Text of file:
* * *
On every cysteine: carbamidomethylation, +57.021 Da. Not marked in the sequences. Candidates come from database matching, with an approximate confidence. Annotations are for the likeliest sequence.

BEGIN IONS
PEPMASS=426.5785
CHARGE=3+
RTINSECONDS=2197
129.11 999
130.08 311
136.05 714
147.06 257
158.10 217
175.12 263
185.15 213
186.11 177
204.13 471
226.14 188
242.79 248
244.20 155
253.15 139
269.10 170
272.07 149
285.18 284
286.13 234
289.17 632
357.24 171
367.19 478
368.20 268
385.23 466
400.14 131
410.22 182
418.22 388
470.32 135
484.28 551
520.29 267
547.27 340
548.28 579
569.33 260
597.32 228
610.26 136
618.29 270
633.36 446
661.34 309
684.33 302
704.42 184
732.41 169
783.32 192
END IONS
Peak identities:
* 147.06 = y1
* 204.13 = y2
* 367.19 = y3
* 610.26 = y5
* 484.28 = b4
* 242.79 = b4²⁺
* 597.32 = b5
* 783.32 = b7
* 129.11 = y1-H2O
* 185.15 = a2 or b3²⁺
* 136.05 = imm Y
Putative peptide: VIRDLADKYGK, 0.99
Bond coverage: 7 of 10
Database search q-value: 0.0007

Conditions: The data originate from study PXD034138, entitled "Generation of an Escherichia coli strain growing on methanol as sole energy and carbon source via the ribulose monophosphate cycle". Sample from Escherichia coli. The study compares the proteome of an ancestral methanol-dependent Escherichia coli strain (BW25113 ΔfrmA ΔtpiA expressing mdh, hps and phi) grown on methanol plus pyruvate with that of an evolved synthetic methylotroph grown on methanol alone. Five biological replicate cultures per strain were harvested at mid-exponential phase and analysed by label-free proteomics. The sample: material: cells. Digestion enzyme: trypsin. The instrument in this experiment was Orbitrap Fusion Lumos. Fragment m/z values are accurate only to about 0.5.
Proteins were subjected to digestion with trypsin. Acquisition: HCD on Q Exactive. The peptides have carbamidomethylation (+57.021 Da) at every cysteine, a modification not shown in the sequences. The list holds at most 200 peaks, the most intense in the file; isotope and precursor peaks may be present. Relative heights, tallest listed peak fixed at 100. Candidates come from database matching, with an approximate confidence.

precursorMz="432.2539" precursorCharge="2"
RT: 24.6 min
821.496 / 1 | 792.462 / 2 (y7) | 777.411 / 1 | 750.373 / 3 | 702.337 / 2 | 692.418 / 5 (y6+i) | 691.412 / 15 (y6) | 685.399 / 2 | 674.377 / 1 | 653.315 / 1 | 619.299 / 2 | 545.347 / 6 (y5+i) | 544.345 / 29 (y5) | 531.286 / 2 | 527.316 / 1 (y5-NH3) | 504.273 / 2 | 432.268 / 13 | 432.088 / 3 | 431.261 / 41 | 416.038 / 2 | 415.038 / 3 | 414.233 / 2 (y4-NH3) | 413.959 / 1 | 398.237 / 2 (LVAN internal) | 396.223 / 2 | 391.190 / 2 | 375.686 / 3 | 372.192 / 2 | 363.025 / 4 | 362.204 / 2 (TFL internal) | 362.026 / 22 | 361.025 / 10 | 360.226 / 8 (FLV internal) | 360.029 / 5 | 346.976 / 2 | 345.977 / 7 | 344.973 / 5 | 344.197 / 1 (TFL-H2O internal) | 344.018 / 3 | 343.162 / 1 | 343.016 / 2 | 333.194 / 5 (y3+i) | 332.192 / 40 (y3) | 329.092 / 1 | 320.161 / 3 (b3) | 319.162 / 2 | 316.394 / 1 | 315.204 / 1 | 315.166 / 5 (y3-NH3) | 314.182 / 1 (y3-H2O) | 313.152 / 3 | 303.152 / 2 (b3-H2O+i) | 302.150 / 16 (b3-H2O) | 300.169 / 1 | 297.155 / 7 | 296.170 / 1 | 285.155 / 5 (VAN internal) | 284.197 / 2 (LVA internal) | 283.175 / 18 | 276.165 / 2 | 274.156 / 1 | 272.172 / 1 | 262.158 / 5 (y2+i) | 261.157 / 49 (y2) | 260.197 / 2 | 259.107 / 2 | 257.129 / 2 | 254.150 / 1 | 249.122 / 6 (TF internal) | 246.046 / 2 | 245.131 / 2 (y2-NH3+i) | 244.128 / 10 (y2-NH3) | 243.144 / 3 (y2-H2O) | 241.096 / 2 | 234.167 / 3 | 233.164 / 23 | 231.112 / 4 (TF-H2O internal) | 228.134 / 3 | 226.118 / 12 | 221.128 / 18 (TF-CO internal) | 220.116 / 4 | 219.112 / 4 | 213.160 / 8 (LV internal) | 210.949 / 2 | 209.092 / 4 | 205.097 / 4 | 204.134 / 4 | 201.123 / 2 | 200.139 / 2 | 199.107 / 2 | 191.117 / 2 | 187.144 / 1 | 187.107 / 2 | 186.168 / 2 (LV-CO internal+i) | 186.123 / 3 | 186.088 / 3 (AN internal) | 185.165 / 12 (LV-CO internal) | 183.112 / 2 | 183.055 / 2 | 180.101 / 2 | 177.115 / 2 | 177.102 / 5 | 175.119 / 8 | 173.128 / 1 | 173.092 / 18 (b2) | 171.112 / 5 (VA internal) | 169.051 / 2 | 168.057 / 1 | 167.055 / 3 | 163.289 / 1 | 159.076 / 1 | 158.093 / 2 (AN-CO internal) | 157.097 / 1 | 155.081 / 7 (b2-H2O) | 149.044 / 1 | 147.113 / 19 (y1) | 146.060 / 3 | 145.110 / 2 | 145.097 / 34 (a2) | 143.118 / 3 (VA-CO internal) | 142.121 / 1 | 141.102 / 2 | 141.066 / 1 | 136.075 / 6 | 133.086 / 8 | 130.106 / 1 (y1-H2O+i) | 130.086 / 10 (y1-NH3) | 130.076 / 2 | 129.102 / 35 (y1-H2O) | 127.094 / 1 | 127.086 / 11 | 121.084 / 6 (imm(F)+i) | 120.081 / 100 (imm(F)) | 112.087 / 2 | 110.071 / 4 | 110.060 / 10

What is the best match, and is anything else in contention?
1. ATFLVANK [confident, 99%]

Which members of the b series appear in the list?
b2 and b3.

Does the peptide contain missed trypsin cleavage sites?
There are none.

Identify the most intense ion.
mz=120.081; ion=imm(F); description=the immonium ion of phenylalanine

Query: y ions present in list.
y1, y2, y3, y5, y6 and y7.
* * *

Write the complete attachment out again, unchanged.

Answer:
On every cysteine: carbamidomethylation, +57.021 Da. Not marked in the sequences. Candidates come from database matching, with an approximate confidence. Annotations are for the likeliest sequence.

BEGIN IONS
PEPMASS=426.5785
CHARGE=3+
RTINSECONDS=2197
129.11 999
130.08 311
136.05 714
147.06 257
158.10 217
175.12 263
185.15 213
186.11 177
204.13 471
226.14 188
242.79 248
244.20 155
253.15 139
269.10 170
272.07 149
285.18 284
286.13 234
289.17 632
357.24 171
367.19 478
368.20 268
385.23 466
400.14 131
410.22 182
418.22 388
470.32 135
484.28 551
520.29 267
547.27 340
548.28 579
569.33 260
597.32 228
610.26 136
618.29 270
633.36 446
661.34 309
684.33 302
704.42 184
732.41 169
783.32 192
END IONS
Peak identities:
* 147.06 = y1
* 204.13 = y2
* 367.19 = y3
* 610.26 = y5
* 484.28 = b4
* 242.79 = b4²⁺
* 597.32 = b5
* 783.32 = b7
* 129.11 = y1-H2O
* 185.15 = a2 or b3²⁺
* 136.05 = imm Y
Putative peptide: VIRDLADKYGK, 0.99
Bond coverage: 7 of 10
Database search q-value: 0.0007

Conditions: The data originate from study PXD034138, entitled "Generation of an Escherichia coli strain growing on methanol as sole energy and carbon source via the ribulose monophosphate cycle". Sample from Escherichia coli. The study compares the proteome of an ancestral methanol-dependent Escherichia coli strain (BW25113 ΔfrmA ΔtpiA expressing mdh, hps and phi) grown on methanol plus pyruvate with that of an evolved synthetic methylotroph grown on methanol alone. Five biological replicate cultures per strain were harvested at mid-exponential phase and analysed by label-free proteomics. The sample: material: cells. Digestion enzyme: trypsin. The instrument in this experiment was Orbitrap Fusion Lumos. Fragment m/z values are accurate only to about 0.5.
Proteins were subjected to digestion with trypsin. Acquisition: HCD on Q Exactive. The peptides have carbamidomethylation (+57.021 Da) at every cysteine, a modification not shown in the sequences. The list holds at most 200 peaks, the most intense in the file; isotope and precursor peaks may be present. Relative heights, tallest listed peak fixed at 100. Candidates come from database matching, with an approximate confidence.

precursorMz="432.2539" precursorCharge="2"
RT: 24.6 min
821.496 / 1 | 792.462 / 2 (y7) | 777.411 / 1 | 750.373 / 3 | 702.337 / 2 | 692.418 / 5 (y6+i) | 691.412 / 15 (y6) | 685.399 / 2 | 674.377 / 1 | 653.315 / 1 | 619.299 / 2 | 545.347 / 6 (y5+i) | 544.345 / 29 (y5) | 531.286 / 2 | 527.316 / 1 (y5-NH3) | 504.273 / 2 | 432.268 / 13 | 432.088 / 3 | 431.261 / 41 | 416.038 / 2 | 415.038 / 3 | 414.233 / 2 (y4-NH3) | 413.959 / 1 | 398.237 / 2 (LVAN internal) | 396.223 / 2 | 391.190 / 2 | 375.686 / 3 | 372.192 / 2 | 363.025 / 4 | 362.204 / 2 (TFL internal) | 362.026 / 22 | 361.025 / 10 | 360.226 / 8 (FLV internal) | 360.029 / 5 | 346.976 / 2 | 345.977 / 7 | 344.973 / 5 | 344.197 / 1 (TFL-H2O internal) | 344.018 / 3 | 343.162 / 1 | 343.016 / 2 | 333.194 / 5 (y3+i) | 332.192 / 40 (y3) | 329.092 / 1 | 320.161 / 3 (b3) | 319.162 / 2 | 316.394 / 1 | 315.204 / 1 | 315.166 / 5 (y3-NH3) | 314.182 / 1 (y3-H2O) | 313.152 / 3 | 303.152 / 2 (b3-H2O+i) | 302.150 / 16 (b3-H2O) | 300.169 / 1 | 297.155 / 7 | 296.170 / 1 | 285.155 / 5 (VAN internal) | 284.197 / 2 (LVA internal) | 283.175 / 18 | 276.165 / 2 | 274.156 / 1 | 272.172 / 1 | 262.158 / 5 (y2+i) | 261.157 / 49 (y2) | 260.197 / 2 | 259.107 / 2 | 257.129 / 2 | 254.150 / 1 | 249.122 / 6 (TF internal) | 246.046 / 2 | 245.131 / 2 (y2-NH3+i) | 244.128 / 10 (y2-NH3) | 243.144 / 3 (y2-H2O) | 241.096 / 2 | 234.167 / 3 | 233.164 / 23 | 231.112 / 4 (TF-H2O internal) | 228.134 / 3 | 226.118 / 12 | 221.128 / 18 (TF-CO internal) | 220.116 / 4 | 219.112 / 4 | 213.160 / 8 (LV internal) | 210.949 / 2 | 209.092 / 4 | 205.097 / 4 | 204.134 / 4 | 201.123 / 2 | 200.139 / 2 | 199.107 / 2 | 191.117 / 2 | 187.144 / 1 | 187.107 / 2 | 186.168 / 2 (LV-CO internal+i) | 186.123 / 3 | 186.088 / 3 (AN internal) | 185.165 / 12 (LV-CO internal) | 183.112 / 2 | 183.055 / 2 | 180.101 / 2 | 177.115 / 2 | 177.102 / 5 | 175.119 / 8 | 173.128 / 1 | 173.092 / 18 (b2) | 171.112 / 5 (VA internal) | 169.051 / 2 | 168.057 / 1 | 167.055 / 3 | 163.289 / 1 | 159.076 / 1 | 158.093 / 2 (AN-CO internal) | 157.097 / 1 | 155.081 / 7 (b2-H2O) | 149.044 / 1 | 147.113 / 19 (y1) | 146.060 / 3 | 145.110 / 2 | 145.097 / 34 (a2) | 143.118 / 3 (VA-CO internal) | 142.121 / 1 | 141.102 / 2 | 141.066 / 1 | 136.075 / 6 | 133.086 / 8 | 130.106 / 1 (y1-H2O+i) | 130.086 / 10 (y1-NH3) | 130.076 / 2 | 129.102 / 35 (y1-H2O) | 127.094 / 1 | 127.086 / 11 | 121.084 / 6 (imm(F)+i) | 120.081 / 100 (imm(F)) | 112.087 / 2 | 110.071 / 4 | 110.060 / 10

What is the best match, and is anything else in contention?
1. ATFLVANK [confident, 99%]

Which members of the b series appear in the list?
b2 and b3.

Does the peptide contain missed trypsin cleavage sites?
There are none.

Identify the most intense ion.
mz=120.081; ion=imm(F); description=the immonium ion of phenylalanine

Query: y ions present in list.
y1, y2, y3, y5, y6 and y7.